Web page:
> The ghettoization proposal… honestly, I think it was too absurd to me to even generate a coherent image, but if I try to force my imagination to produce one it’s pretty horrible.
This is actually a huge part of what I was upset about, and it's really helpful to have you make that explicit: The ...(read more)
I agree and my objection doesn't rest on those grounds. Thanks for clarifying. Overall your last several comments did a lot to shift my perceptions towards the possibility of being heard, which has updated me towards a higher level of interpretive labor on my end being appropriate.
> suppose a neighborhood had a policy against loud noise unless you register a party. Only one party can be registered per night. Registration is first come first served. Tell me how this "no loudback" role changes anything?
That seems like a really weird policy for a neighborhood to have, given di...(read more)
The no-punchback rule is really the main thing for me, especially in conjunction the "it sure seems like you're playing" no-opt-out rule and the proposal that "we" ghettoize people who don't want to participate. If Duncan were _just_ saying people should get into friendly fights more often, I wouldn...(read more)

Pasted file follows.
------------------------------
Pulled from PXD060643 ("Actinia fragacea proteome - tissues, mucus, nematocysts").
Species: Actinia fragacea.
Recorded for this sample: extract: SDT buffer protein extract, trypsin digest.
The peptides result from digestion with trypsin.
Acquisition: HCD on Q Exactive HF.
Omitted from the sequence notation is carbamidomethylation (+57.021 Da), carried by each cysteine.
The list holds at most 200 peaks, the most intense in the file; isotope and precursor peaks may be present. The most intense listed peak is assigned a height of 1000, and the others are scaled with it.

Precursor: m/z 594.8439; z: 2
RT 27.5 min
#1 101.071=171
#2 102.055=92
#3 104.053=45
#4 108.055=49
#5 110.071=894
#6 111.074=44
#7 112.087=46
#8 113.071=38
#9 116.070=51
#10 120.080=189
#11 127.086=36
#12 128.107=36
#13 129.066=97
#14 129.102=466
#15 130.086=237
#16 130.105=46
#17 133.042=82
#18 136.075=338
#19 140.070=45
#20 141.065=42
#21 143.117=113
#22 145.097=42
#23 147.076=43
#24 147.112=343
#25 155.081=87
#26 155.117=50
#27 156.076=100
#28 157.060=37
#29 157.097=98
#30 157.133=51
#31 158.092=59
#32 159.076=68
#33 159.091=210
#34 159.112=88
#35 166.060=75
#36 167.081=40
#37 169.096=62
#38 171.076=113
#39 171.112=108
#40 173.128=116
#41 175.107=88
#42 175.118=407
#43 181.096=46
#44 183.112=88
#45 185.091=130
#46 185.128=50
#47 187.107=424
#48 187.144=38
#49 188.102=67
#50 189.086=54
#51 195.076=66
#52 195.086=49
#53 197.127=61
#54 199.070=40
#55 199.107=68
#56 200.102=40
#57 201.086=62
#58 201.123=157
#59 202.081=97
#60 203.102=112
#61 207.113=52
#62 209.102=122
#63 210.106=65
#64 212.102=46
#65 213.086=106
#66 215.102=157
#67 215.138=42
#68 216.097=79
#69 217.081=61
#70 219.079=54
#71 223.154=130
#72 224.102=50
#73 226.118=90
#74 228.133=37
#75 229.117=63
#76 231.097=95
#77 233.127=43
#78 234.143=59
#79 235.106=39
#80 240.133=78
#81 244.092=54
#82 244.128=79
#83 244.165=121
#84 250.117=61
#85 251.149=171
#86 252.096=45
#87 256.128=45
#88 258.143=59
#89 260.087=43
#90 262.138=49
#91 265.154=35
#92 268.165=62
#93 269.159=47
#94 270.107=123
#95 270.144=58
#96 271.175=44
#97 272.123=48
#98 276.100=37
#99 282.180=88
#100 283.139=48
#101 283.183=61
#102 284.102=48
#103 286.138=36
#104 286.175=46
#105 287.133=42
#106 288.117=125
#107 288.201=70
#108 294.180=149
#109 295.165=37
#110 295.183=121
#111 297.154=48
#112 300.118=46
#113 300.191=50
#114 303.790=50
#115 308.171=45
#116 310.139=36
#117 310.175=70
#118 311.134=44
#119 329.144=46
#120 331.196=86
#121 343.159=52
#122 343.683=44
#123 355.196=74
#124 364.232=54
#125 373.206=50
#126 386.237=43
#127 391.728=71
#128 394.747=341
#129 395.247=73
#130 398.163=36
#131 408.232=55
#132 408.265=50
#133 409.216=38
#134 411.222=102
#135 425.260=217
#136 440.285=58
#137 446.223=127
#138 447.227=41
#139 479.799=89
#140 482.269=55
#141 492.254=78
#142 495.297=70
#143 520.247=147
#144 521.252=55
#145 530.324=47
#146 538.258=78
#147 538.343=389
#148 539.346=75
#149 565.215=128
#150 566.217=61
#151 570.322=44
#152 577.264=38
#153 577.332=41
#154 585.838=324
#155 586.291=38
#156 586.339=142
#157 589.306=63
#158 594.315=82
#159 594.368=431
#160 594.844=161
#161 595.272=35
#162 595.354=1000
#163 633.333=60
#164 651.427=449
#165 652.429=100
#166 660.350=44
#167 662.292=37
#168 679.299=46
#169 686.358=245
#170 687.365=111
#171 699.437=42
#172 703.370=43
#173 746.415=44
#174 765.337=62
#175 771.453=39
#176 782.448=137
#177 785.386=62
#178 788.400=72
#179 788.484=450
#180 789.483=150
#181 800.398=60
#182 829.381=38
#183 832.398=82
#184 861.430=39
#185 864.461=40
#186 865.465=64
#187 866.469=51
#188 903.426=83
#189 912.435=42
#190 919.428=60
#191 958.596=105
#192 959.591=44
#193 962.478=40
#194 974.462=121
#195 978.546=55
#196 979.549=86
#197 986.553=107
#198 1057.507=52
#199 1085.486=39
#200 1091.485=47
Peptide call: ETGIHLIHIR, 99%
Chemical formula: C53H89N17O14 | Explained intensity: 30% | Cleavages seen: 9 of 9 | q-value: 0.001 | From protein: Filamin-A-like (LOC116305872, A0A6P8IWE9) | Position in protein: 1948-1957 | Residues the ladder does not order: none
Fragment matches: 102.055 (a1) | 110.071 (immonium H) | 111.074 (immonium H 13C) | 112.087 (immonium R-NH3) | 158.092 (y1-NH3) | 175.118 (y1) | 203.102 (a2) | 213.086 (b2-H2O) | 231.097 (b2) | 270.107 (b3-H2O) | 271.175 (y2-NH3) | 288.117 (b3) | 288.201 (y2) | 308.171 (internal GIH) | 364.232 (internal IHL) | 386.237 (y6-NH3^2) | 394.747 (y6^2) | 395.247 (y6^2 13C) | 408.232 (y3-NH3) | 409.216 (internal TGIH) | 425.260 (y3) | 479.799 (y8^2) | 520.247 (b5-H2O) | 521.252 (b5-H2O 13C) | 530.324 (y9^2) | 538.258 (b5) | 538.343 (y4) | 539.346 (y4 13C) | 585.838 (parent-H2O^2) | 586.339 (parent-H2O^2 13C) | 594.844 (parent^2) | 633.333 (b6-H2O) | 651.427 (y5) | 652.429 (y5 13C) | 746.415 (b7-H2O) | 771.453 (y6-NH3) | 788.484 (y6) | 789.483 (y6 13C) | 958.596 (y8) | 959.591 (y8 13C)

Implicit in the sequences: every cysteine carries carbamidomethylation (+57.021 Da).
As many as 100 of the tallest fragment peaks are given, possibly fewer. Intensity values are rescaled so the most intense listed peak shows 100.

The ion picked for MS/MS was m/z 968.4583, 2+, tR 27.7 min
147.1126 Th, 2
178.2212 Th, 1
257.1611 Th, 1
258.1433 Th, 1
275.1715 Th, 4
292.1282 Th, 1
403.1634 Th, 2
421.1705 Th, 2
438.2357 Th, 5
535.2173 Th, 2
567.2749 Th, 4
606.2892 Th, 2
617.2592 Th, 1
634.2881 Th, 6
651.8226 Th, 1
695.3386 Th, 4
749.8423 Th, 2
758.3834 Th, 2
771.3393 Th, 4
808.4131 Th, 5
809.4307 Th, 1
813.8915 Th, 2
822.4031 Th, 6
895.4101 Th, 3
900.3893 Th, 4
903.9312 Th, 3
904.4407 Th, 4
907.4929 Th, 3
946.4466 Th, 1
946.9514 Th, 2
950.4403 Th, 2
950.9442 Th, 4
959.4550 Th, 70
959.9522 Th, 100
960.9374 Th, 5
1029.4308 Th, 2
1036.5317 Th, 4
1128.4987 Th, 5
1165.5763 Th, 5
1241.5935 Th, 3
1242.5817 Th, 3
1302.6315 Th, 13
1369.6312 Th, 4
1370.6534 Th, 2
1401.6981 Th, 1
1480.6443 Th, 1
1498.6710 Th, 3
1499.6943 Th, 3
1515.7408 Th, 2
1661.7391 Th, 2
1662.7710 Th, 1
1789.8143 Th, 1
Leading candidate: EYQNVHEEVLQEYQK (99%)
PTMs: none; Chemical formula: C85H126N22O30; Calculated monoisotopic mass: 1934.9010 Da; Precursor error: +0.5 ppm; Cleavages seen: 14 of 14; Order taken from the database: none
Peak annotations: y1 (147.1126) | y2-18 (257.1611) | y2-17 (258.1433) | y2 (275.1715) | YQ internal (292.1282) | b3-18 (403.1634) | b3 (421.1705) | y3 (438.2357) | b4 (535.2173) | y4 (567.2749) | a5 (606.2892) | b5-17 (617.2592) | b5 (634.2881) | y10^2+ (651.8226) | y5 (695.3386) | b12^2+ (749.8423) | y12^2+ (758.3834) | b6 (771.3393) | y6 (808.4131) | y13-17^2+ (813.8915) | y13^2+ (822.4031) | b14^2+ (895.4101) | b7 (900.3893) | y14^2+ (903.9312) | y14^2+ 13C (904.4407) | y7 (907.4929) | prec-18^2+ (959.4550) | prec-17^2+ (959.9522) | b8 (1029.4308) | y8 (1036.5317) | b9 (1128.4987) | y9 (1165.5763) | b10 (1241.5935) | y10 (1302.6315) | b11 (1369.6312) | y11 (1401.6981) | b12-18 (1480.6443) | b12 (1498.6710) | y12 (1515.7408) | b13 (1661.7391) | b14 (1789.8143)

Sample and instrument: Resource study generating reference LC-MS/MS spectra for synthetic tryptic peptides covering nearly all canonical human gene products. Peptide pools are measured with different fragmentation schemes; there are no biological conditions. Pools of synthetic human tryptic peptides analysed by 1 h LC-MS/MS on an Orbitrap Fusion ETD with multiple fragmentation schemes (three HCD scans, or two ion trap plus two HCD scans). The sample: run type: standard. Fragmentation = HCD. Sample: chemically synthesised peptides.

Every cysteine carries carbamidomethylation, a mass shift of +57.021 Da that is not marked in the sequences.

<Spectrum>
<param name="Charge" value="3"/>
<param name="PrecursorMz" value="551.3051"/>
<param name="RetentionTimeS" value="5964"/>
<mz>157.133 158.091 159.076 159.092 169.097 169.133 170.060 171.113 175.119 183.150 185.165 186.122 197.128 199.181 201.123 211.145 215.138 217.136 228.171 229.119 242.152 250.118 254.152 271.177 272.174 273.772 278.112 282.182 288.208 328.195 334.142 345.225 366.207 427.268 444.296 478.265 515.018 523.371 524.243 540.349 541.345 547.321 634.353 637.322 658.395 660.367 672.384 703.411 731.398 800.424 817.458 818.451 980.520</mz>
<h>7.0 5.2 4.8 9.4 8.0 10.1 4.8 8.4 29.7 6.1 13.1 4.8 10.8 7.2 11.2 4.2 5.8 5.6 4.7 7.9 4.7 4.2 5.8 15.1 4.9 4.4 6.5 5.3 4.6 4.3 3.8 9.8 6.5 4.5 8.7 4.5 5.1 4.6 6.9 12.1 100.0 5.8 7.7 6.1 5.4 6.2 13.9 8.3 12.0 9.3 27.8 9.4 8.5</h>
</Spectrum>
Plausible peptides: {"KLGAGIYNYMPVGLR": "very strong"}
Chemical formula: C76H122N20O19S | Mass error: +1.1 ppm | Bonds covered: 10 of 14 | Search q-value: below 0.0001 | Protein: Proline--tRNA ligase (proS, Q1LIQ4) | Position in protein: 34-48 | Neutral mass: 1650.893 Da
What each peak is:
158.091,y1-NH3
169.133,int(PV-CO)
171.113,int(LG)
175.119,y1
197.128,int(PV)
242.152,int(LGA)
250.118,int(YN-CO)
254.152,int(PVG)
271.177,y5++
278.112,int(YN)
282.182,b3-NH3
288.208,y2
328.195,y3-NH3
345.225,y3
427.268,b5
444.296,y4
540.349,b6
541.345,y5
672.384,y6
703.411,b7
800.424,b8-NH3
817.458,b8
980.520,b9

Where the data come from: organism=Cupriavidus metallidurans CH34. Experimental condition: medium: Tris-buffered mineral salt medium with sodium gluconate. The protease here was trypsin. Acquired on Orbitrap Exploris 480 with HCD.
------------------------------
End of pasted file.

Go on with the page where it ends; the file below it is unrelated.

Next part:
> The only thing that aligns it with the pogroms is the involvement of physical violence--and even then, I'd suspect most people would plot 'punch in the arm' closer to 'annoyingly loud music' than to 'mass murder' on the scale of harms.
A friend of mine recently suffered a concussion after being p...(read more)
I don't think "aboutness" is really a helpful concept here. Strategies might be implemented by minds that don't fully understand the strategy.
I don't see what's asymmetric about the 'no punch back' rule at all
Why would getting to punch other people be compensation for being punched, then? In what way is someone who doesn't enjoy that deriving a benefit from it?
Is it hard for you to imagine that some people might not be violent sadists?